Astronomers have found two of the smallest moons ever spotted around Uranus, bringing the distant planet’s satellite tally to 24, the third most in the solar system. The moons are 8 to 10 miles across — about the size of San Francisco — and were discovered with the Hubble Space Telescope.
WITH GREATER TECHNOLOGY, astronomers are finding smaller moons around the giant planets with remarkable frequency, especially over the past two years. Jupiter leads the way with more than 50 known moons, Saturn has more than 30.
More moons are sure to be found as the search continues. Jupiter could have about 100 down to 0.62 miles (1 kilometer) in diameter, one expert has said.
The newly detected moons orbit closer to the planet than the five major Uranian satellites, which are each several hundred miles wide. The International Astronomical Union was to announce the finding Thursday.
“It’s a testament to how much our Earth-based instruments have improved in 20-plus years that we can now see such faint objects 1.7 billion miles (2.8 billion kilometers) away,” said Mark Showalter of Stanford University and NASA’s Ames Research Center.
The newly discovered moons are temporarily designated as S/2003 U1 and S/2003 U2 until the IAU formally approves their discovery. S/2003 U1 is the larger of the two moons, measuring 10 miles (16 kilometers) across. The Hubble telescope spotted this moon orbiting between the moons Puck, the largest satellite found by the Voyager spacecraft, and Miranda, the innermost of the five largest Uranian satellites.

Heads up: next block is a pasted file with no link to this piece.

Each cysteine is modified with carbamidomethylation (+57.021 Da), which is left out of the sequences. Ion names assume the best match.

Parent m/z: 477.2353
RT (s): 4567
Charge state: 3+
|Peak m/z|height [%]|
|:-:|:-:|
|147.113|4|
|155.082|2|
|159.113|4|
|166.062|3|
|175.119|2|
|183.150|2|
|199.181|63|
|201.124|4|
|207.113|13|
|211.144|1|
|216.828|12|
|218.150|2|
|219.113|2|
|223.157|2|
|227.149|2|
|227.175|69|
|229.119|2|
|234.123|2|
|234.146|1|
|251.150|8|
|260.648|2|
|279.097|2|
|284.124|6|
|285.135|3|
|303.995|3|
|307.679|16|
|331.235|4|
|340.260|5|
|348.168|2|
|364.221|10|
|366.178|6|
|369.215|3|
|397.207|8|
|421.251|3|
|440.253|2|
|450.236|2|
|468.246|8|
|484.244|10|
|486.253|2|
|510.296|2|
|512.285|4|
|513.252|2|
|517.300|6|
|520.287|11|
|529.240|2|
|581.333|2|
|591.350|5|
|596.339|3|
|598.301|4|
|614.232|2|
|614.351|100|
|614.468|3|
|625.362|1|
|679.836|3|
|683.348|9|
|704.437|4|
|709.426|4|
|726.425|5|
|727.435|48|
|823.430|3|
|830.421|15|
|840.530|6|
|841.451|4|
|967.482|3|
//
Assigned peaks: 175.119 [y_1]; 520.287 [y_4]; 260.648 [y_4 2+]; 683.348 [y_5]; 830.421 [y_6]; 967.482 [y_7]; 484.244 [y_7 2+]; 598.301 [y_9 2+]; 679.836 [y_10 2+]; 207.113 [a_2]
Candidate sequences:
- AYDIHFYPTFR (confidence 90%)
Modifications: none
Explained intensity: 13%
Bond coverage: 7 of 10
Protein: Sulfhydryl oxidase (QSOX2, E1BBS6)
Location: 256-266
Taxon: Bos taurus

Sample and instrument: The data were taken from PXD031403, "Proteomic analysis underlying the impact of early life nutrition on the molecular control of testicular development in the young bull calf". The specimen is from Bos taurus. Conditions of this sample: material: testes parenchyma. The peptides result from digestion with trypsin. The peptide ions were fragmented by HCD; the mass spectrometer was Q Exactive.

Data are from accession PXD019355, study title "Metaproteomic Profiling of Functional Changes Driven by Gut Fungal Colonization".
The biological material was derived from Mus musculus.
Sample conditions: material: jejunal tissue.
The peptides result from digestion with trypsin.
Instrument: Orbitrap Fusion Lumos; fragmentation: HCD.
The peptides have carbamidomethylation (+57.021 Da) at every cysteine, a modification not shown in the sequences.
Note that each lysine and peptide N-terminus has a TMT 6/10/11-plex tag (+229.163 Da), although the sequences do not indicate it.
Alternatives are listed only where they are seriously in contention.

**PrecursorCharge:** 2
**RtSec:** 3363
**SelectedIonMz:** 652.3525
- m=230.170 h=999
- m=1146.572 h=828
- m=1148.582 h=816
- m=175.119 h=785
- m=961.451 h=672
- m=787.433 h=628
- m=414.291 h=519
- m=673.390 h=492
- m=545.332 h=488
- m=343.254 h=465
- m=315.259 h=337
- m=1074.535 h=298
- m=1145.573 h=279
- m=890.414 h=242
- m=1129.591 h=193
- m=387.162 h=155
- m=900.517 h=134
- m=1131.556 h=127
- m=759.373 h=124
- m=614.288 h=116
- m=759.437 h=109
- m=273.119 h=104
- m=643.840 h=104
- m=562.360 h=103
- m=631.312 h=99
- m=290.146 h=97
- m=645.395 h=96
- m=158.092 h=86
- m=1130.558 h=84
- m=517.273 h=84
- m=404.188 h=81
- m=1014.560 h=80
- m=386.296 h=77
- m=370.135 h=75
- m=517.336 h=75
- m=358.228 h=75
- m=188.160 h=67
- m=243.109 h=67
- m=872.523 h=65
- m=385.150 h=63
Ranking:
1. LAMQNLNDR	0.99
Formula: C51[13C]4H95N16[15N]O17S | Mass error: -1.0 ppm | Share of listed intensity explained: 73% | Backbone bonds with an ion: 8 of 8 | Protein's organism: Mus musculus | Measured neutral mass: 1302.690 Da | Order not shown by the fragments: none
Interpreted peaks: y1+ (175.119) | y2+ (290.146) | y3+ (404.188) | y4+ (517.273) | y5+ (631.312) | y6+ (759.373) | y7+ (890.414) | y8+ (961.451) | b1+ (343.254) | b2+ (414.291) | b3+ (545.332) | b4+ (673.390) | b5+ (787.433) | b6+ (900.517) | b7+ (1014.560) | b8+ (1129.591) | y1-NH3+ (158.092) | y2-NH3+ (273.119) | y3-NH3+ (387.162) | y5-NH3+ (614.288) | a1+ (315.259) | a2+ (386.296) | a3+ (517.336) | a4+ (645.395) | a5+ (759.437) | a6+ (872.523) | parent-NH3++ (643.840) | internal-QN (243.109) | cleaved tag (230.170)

Astronomers previously thought this region was empty space, according to a statement issued by Hubble officials. S/2003 U1 is 60,600 miles (97,700 kilometers) away from Uranus, whirling around the giant planet in 22 hours and 9 minutes.
The smallest Uranian moon yet found, S/2003 U2, is 8 miles (12 kilometers) wide. Its orbital path is just 200 to 450 miles (300 to 700 kilometers) from the moon Belinda. S/2003 U2 is 46,400 miles (74,800 kilometers) away from Uranus and circles the planet in 14 hours and 50 minutes. The tiny moon is part of a densely crowded field of 11 other moons, all discovered from pictures taken by the Voyager spacecraft.
“The inner swarm of 13 satellites is unlike any other system of planetary moons,” said co-investigator Jack Lissauer of Ames. “The larger moons must be gravitationally perturbing the smaller moons. The region is so crowded that these moons could be gravitationally unstable. So we are trying to understand how the moons can co-exist with each other.”
One idea is that some of the moons are young and formed through collisions with wayward comets.
“Not all of Uranus’s satellites formed over 4 billion years ago when the planet formed,” Lissauer said. “The two small moons orbiting close to (the moon) Belinda, for example, probably were once part of Belinda. They broke off when a comet smashed into Belinda.”
The astronomers hope to refine the orbits of the newly discovered moons with further observations.
“The orbits will show how the moons interact with one another, perhaps showing how such a crowded system of satellites can be stabilized,” Showalter explained. “This could provide further insight into how the moon system formed. Refining their orbits also could reveal whether these moons have any special role in confining or ‘shepherding’ Uranus’ 10 narrow rings.”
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